As a result of the technological transformation, figures and roles in the company will change and it will be necessary to understand the strengths and risks of each different technology in order to build one’s own digitalized, interconnected and above all innovative production process. It can’t be a sudden and detailed transformation, but a gradual and integrated, to involve all company levels with new professionals, tools and procedures.

A clear example is the issue of security, which will have to pass from the protection of the human operator or capital to the integrated protection (made up of procedures and technologies) including information, corporate IT or cybernetic systems, strategic and intangible assets of the company (projects, models, strategic information, flows and connections essential for the correct functioning of the production chain). This will require the introduction of new skills especially in the IT sector, whether internal or external to the company, until yesterday rare and transversal support figures in the Manufacturing, tomorrow increasingly crucial and called to automate and make their activities more efficient, in order to support the technological transformation towards digital and consequently train all the other operators.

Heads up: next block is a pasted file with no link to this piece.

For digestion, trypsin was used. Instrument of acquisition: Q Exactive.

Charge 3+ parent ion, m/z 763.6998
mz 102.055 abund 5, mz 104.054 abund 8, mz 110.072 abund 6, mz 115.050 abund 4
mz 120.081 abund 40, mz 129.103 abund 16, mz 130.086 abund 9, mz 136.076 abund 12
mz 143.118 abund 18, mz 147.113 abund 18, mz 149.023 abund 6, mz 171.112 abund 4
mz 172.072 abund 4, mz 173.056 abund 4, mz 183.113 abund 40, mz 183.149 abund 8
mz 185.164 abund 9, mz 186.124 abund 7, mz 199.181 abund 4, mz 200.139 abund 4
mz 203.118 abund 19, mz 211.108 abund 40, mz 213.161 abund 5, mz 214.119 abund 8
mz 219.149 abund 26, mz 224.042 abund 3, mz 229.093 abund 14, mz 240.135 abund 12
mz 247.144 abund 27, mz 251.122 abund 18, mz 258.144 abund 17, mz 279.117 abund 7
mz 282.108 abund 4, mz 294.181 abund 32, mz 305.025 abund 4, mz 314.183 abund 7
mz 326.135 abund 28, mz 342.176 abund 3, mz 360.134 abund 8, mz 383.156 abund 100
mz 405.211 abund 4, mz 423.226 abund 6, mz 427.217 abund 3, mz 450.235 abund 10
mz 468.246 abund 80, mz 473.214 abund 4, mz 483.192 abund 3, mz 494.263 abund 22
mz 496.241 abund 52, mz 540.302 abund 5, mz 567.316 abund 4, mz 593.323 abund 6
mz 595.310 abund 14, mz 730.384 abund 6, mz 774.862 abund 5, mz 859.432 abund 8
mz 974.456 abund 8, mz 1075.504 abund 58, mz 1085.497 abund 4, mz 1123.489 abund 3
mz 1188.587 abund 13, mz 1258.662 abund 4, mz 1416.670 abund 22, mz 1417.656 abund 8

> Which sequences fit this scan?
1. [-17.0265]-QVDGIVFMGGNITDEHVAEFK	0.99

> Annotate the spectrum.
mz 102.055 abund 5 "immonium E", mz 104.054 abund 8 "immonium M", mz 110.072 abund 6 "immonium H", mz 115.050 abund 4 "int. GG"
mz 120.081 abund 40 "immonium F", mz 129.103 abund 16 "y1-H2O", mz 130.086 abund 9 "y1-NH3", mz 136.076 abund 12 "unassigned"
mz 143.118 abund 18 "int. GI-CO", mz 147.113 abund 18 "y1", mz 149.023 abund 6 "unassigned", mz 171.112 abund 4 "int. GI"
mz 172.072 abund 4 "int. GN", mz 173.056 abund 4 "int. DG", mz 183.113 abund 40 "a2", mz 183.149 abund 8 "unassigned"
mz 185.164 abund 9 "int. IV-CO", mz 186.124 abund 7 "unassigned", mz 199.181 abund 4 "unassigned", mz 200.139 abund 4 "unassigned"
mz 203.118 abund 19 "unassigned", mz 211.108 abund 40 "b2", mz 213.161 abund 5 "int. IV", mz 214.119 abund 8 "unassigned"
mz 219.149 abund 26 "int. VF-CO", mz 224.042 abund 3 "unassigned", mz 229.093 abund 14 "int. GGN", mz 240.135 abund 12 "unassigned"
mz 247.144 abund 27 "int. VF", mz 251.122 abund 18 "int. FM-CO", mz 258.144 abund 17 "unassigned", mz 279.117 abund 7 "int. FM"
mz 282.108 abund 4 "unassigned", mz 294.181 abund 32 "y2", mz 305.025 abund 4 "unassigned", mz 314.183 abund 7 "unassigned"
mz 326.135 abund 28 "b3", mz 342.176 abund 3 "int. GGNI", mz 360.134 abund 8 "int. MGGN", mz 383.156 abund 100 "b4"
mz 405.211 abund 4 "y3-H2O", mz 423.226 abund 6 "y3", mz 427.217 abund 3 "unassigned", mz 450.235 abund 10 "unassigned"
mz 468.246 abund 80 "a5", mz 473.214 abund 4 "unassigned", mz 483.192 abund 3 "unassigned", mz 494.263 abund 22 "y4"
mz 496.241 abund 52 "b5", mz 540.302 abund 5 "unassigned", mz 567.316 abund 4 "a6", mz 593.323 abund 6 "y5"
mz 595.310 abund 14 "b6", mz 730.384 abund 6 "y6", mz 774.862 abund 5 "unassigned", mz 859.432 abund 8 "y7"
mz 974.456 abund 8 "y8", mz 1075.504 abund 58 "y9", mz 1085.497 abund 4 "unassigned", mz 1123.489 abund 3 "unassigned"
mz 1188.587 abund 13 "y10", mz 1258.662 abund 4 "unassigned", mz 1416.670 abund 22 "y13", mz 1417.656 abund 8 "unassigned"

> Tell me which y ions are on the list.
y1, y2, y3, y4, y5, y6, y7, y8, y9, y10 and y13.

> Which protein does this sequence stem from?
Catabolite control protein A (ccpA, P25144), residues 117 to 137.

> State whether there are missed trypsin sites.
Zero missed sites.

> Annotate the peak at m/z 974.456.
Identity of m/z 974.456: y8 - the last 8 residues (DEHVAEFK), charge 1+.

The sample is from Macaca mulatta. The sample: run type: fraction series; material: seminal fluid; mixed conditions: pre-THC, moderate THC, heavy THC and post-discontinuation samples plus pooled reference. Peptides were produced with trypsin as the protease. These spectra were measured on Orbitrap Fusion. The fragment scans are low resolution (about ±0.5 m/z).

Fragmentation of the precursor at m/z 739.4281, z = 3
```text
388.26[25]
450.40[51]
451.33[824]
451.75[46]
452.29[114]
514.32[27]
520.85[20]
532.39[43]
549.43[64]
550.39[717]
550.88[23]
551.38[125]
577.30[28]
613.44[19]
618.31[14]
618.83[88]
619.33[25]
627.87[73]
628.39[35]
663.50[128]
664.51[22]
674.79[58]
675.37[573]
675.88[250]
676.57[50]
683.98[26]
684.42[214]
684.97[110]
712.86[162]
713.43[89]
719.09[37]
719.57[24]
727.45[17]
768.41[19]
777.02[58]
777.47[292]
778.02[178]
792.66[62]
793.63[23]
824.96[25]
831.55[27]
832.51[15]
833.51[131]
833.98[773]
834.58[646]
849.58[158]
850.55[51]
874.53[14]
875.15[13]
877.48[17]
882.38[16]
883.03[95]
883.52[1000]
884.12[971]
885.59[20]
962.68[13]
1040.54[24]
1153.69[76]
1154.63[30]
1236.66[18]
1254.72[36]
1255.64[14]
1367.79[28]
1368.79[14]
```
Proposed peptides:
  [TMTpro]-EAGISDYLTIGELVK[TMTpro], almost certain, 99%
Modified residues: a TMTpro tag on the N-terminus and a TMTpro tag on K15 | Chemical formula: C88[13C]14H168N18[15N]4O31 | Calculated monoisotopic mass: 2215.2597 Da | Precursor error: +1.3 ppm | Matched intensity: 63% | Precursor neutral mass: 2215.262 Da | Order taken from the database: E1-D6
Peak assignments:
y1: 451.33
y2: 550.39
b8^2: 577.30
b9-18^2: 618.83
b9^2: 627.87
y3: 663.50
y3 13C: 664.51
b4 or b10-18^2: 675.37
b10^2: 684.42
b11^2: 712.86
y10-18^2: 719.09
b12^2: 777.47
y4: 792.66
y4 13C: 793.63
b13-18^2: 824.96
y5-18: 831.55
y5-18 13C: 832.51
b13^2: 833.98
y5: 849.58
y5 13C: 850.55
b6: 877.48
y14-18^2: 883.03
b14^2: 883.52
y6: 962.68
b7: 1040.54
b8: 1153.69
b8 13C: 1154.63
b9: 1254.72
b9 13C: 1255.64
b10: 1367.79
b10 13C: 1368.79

In fact, in parallel with the issue of security, those of efficiency, monitoring and remote control will also be called upon to intervene on every “gear” of the production chain and on every stage of the process, to make the industry fully automatable. This doesn’t only concern the machinery, but also any other element involved in production and which participates in or is interconnected with the factory systems. These include the company information system (for the management of orders, production data, operating instructions, etc.), the network infrastructure with its equipment and any device that’s integrated or on board the machine (workstation) to provide interactive or monitoring software support with the machinery to the operator. The management, maintenance and configuration/customization of these devices must also be automated so as not to burden the IT department and must be scalable and remotable in line with the Industry 4.0 paradigm.

Part of the evolution of 4.0 also lies in the intelligence linked to remote control and monitoring: the new production lines must integrate remote maintenance or at least remote diagnosis systems, which can be controlled remotely, and must provide for the continuous monitoring of the parameters of process.

As for IT tools, it is therefore essential to adopt uniform solutions, to allow maximum automation and efficiency in centralized and computerized management and solutions that also allow remote control and monitoring of all IT equipment. It’s not possible, in the digitalized and evolved factory of tomorrow, that the computers used in almost every phase of the production process become the point of greatest fragility in terms of security, efficiency or robustness (business continuity), as they are forgotten in terms of management and integration into automation processes.